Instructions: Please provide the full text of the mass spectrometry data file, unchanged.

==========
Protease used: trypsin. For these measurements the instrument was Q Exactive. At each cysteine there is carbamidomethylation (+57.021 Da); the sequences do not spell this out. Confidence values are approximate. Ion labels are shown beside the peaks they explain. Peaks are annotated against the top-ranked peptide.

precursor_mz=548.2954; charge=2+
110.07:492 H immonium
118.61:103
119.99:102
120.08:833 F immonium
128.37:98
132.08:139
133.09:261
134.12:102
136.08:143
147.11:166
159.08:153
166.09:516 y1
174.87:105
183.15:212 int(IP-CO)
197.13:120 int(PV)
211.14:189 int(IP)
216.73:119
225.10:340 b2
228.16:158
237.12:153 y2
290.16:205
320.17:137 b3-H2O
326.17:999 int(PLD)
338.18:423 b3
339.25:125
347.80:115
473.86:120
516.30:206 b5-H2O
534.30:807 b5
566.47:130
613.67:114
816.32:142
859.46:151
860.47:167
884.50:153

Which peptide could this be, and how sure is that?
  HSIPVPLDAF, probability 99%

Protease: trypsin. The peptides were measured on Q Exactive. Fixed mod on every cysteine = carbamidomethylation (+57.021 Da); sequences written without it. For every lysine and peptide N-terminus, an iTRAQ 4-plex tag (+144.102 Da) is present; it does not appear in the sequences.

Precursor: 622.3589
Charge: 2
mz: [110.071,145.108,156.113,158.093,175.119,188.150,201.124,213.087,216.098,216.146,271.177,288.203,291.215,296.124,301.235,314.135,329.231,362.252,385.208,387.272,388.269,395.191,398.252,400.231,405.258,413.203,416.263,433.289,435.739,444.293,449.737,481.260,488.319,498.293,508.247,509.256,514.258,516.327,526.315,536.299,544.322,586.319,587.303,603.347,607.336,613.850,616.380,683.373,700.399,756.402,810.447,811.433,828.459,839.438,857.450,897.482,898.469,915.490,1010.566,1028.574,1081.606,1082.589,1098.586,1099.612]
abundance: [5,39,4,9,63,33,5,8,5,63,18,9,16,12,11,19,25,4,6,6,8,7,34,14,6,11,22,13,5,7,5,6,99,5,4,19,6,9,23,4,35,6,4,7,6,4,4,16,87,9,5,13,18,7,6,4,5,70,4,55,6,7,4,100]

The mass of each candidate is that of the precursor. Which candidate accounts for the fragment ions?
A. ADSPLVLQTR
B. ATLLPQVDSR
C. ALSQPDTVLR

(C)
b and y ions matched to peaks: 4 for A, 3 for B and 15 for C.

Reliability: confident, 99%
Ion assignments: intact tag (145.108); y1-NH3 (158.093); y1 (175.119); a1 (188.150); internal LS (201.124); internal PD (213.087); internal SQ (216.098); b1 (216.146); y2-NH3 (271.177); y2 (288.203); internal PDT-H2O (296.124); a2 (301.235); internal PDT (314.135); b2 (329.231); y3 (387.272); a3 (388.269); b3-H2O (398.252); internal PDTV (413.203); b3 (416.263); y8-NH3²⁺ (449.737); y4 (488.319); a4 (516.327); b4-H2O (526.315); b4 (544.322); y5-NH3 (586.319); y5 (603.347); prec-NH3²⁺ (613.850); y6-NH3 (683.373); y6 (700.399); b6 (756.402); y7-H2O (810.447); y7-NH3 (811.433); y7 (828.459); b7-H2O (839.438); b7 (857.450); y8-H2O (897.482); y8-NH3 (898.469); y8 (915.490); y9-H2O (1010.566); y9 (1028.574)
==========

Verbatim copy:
Protease used: trypsin. For these measurements the instrument was Q Exactive. At each cysteine there is carbamidomethylation (+57.021 Da); the sequences do not spell this out. Confidence values are approximate. Ion labels are shown beside the peaks they explain. Peaks are annotated against the top-ranked peptide.

precursor_mz=548.2954; charge=2+
110.07:492 H immonium
118.61:103
119.99:102
120.08:833 F immonium
128.37:98
132.08:139
133.09:261
134.12:102
136.08:143
147.11:166
159.08:153
166.09:516 y1
174.87:105
183.15:212 int(IP-CO)
197.13:120 int(PV)
211.14:189 int(IP)
216.73:119
225.10:340 b2
228.16:158
237.12:153 y2
290.16:205
320.17:137 b3-H2O
326.17:999 int(PLD)
338.18:423 b3
339.25:125
347.80:115
473.86:120
516.30:206 b5-H2O
534.30:807 b5
566.47:130
613.67:114
816.32:142
859.46:151
860.47:167
884.50:153

Which peptide could this be, and how sure is that?
  HSIPVPLDAF, probability 99%

Protease: trypsin. The peptides were measured on Q Exactive. Fixed mod on every cysteine = carbamidomethylation (+57.021 Da); sequences written without it. For every lysine and peptide N-terminus, an iTRAQ 4-plex tag (+144.102 Da) is present; it does not appear in the sequences.

Precursor: 622.3589
Charge: 2
mz: [110.071,145.108,156.113,158.093,175.119,188.150,201.124,213.087,216.098,216.146,271.177,288.203,291.215,296.124,301.235,314.135,329.231,362.252,385.208,387.272,388.269,395.191,398.252,400.231,405.258,413.203,416.263,433.289,435.739,444.293,449.737,481.260,488.319,498.293,508.247,509.256,514.258,516.327,526.315,536.299,544.322,586.319,587.303,603.347,607.336,613.850,616.380,683.373,700.399,756.402,810.447,811.433,828.459,839.438,857.450,897.482,898.469,915.490,1010.566,1028.574,1081.606,1082.589,1098.586,1099.612]
abundance: [5,39,4,9,63,33,5,8,5,63,18,9,16,12,11,19,25,4,6,6,8,7,34,14,6,11,22,13,5,7,5,6,99,5,4,19,6,9,23,4,35,6,4,7,6,4,4,16,87,9,5,13,18,7,6,4,5,70,4,55,6,7,4,100]

The mass of each candidate is that of the precursor. Which candidate accounts for the fragment ions?
A. ADSPLVLQTR
B. ATLLPQVDSR
C. ALSQPDTVLR

(C)
b and y ions matched to peaks: 4 for A, 3 for B and 15 for C.

Reliability: confident, 99%
Ion assignments: intact tag (145.108); y1-NH3 (158.093); y1 (175.119); a1 (188.150); internal LS (201.124); internal PD (213.087); internal SQ (216.098); b1 (216.146); y2-NH3 (271.177); y2 (288.203); internal PDT-H2O (296.124); a2 (301.235); internal PDT (314.135); b2 (329.231); y3 (387.272); a3 (388.269); b3-H2O (398.252); internal PDTV (413.203); b3 (416.263); y8-NH3²⁺ (449.737); y4 (488.319); a4 (516.327); b4-H2O (526.315); b4 (544.322); y5-NH3 (586.319); y5 (603.347); prec-NH3²⁺ (613.850); y6-NH3 (683.373); y6 (700.399); b6 (756.402); y7-H2O (810.447); y7-NH3 (811.433); y7 (828.459); b7-H2O (839.438); b7 (857.450); y8-H2O (897.482); y8-NH3 (898.469); y8 (915.490); y9-H2O (1010.566); y9 (1028.574)